How Many of you Are There?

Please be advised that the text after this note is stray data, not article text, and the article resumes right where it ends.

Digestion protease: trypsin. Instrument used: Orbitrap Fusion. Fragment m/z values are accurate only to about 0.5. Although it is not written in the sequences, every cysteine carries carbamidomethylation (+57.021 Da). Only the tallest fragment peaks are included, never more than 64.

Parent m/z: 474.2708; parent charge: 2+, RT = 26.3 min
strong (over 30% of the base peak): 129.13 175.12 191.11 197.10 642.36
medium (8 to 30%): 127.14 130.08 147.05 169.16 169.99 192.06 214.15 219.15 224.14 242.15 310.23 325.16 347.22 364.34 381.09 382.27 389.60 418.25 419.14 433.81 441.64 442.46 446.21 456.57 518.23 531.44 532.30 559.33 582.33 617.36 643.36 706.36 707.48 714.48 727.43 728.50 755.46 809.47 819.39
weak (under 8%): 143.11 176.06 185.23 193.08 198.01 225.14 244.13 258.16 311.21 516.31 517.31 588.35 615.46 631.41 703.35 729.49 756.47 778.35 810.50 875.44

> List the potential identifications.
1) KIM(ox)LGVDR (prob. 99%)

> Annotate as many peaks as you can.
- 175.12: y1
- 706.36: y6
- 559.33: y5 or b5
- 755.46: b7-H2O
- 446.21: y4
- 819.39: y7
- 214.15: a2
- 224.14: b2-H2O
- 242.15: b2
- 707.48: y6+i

About a week ago, we returned from the Frankfurt Book Fair, the largest and most active book fair in the world.  When we refer to the "activity" of a book fair, it's in part referencing the traffic on the show floor, the number of people attending, the number of conversations had, etc.  But for a fair like Frankfurt, one of the biggest gauges for activity is the  number of rights transactions taking place.  A rights transaction refers to the signing of a contract from a rights holder (or representative of the rights holder) to a buyer who is purchasing the right to translate, publish and distribute the work in question in the buyer's home market.  These are the types of transactions that we hope to facilitate here on PubMatch as well. Because of the rise and popularity of ebooks, and ebook (and general) retailers like Amazon that make ebooks (and in many cases, physical books) available anywhere in the world, a lot of questions have risen as to the need of subrights. In other words, people will say, "my book can be bought by anybody in the world, so why would I need to sell the rights to someone else to publish it?"  This is a valid question, one that nine times out of ten can be answered with a different question:  "how many of you are there?" When one refers to their book being available for sale anywhere in the world, they are referencing the sales rights for a book.  These rights describe who has the right to sell a book in a given market.  A publisher from the US might have the right to sell their version of the book anywhere in the world.  Likewise, when an author becomes self published via CreateSpace, making their book available to the entire world via Amazon, they are able to do so because they have the right to sell the book in any market.  Current versions of ONIX include these rights because they are exceedingly important, because the size of your market is exceedingly important.  When you own all of the rights to your book, you're absolutely welcome to create a foreign language version and make it for sale on Amazon or anywhere else.  But if you're an author from the U.S and you've translated your book into Spanish, who is in Spain trying to sell it?  How many of you are there? This is where subrights come in.  You COULD translate your book into Spanish yourself (or pay someone else to do it), put it on Amazon and see what happens.  Or, you could find a publisher in Spain who--if they like your book enough--will pay you for the right to translate the book, pay to make copies of the book, market it in Spain and have copies on hand for sale to the general public in Spain, while you collect royalties on copies sold.  How many of you are there now? There's no question that ebooks and sales rights and online retailers are all revolutionizing the industry, but to make the most out of every possible iteration of a book, there's nothing more revolutionary than subrights.